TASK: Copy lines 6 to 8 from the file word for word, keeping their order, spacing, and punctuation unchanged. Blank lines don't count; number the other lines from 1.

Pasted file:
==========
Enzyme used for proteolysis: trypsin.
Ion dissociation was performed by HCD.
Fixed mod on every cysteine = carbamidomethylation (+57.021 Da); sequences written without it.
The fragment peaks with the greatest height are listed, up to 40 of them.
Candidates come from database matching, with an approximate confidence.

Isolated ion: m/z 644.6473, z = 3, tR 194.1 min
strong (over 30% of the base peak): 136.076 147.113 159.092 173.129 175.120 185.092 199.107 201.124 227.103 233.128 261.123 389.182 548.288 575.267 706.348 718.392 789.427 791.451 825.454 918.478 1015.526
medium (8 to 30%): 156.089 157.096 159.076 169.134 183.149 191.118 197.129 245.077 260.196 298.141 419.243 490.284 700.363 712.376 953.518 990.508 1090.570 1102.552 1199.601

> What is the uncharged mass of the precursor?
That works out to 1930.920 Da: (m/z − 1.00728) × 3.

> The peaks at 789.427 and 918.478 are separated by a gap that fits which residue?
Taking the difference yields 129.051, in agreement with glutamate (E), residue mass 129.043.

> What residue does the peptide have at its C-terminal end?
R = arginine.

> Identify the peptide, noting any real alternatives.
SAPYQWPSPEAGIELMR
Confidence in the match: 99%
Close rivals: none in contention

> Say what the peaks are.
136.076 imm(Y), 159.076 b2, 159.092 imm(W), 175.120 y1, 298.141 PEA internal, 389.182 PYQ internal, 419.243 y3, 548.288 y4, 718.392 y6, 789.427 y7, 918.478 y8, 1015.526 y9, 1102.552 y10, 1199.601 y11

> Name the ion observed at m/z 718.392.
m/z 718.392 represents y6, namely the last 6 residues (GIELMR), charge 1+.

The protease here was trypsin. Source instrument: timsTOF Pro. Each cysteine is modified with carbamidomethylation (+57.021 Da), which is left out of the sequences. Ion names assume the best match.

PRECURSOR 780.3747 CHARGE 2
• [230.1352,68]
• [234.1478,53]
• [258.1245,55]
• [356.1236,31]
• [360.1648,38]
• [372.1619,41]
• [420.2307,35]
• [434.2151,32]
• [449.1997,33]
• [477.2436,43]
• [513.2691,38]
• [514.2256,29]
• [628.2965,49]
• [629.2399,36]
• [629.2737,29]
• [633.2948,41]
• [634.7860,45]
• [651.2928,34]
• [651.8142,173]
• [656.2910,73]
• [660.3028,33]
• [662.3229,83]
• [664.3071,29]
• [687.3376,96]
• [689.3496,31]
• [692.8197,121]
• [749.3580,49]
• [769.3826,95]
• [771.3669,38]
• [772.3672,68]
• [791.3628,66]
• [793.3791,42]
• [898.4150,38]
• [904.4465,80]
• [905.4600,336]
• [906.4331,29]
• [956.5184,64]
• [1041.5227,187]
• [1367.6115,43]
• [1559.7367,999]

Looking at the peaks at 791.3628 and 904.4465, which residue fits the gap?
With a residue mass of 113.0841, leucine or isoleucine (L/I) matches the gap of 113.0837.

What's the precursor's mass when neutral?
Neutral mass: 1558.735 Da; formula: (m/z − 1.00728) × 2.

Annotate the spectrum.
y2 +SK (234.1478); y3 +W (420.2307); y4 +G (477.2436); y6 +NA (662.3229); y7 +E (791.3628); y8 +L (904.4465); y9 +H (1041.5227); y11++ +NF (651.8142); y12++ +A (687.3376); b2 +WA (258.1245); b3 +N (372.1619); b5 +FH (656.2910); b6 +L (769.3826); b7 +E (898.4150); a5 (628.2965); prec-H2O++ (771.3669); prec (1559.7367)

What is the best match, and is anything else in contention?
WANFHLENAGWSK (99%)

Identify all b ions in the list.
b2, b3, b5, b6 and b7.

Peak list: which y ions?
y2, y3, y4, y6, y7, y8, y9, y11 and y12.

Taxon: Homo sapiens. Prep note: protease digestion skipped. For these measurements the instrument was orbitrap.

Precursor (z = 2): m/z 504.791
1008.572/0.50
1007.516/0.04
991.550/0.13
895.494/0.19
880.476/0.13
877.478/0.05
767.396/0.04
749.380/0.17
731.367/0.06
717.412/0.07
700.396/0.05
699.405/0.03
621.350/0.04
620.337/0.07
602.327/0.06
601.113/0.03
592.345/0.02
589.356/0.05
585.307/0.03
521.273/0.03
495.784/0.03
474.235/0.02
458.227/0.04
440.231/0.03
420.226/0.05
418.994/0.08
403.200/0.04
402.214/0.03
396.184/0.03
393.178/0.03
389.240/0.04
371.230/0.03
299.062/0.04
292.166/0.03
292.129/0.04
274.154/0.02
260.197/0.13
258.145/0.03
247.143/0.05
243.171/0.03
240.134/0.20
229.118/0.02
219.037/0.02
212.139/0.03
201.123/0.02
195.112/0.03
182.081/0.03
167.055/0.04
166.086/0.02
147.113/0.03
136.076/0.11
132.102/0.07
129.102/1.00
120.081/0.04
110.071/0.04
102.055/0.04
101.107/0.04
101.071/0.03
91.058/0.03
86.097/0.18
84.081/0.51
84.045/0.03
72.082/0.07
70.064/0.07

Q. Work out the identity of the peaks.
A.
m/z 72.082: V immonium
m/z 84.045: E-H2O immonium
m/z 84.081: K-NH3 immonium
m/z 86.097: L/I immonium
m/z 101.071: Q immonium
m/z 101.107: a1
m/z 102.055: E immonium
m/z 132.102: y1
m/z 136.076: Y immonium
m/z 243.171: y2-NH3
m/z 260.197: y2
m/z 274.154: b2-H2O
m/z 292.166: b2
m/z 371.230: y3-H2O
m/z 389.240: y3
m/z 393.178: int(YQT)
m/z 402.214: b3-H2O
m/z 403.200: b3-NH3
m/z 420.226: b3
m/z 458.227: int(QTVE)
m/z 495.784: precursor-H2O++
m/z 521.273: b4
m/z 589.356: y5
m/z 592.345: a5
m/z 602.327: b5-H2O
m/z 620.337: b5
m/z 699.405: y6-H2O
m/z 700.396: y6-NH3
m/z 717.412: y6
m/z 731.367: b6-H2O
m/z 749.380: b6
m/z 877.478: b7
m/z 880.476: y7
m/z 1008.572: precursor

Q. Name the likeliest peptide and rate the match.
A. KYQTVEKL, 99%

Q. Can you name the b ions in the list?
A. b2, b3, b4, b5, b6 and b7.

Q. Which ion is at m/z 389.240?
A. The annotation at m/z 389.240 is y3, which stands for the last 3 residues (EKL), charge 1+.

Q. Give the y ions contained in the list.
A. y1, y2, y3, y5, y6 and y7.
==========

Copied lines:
Isolated ion: m/z 644.6473, z = 3, tR 194.1 min
strong (over 30% of the base peak): 136.076 147.113 159.092 173.129 175.120 185.092 199.107 201.124 227.103 233.128 261.123 389.182 548.288 575.267 706.348 718.392 789.427 791.451 825.454 918.478 1015.526
medium (8 to 30%): 156.089 157.096 159.076 169.134 183.149 191.118 197.129 245.077 260.196 298.141 419.243 490.284 700.363 712.376 953.518 990.508 1090.570 1102.552 1199.601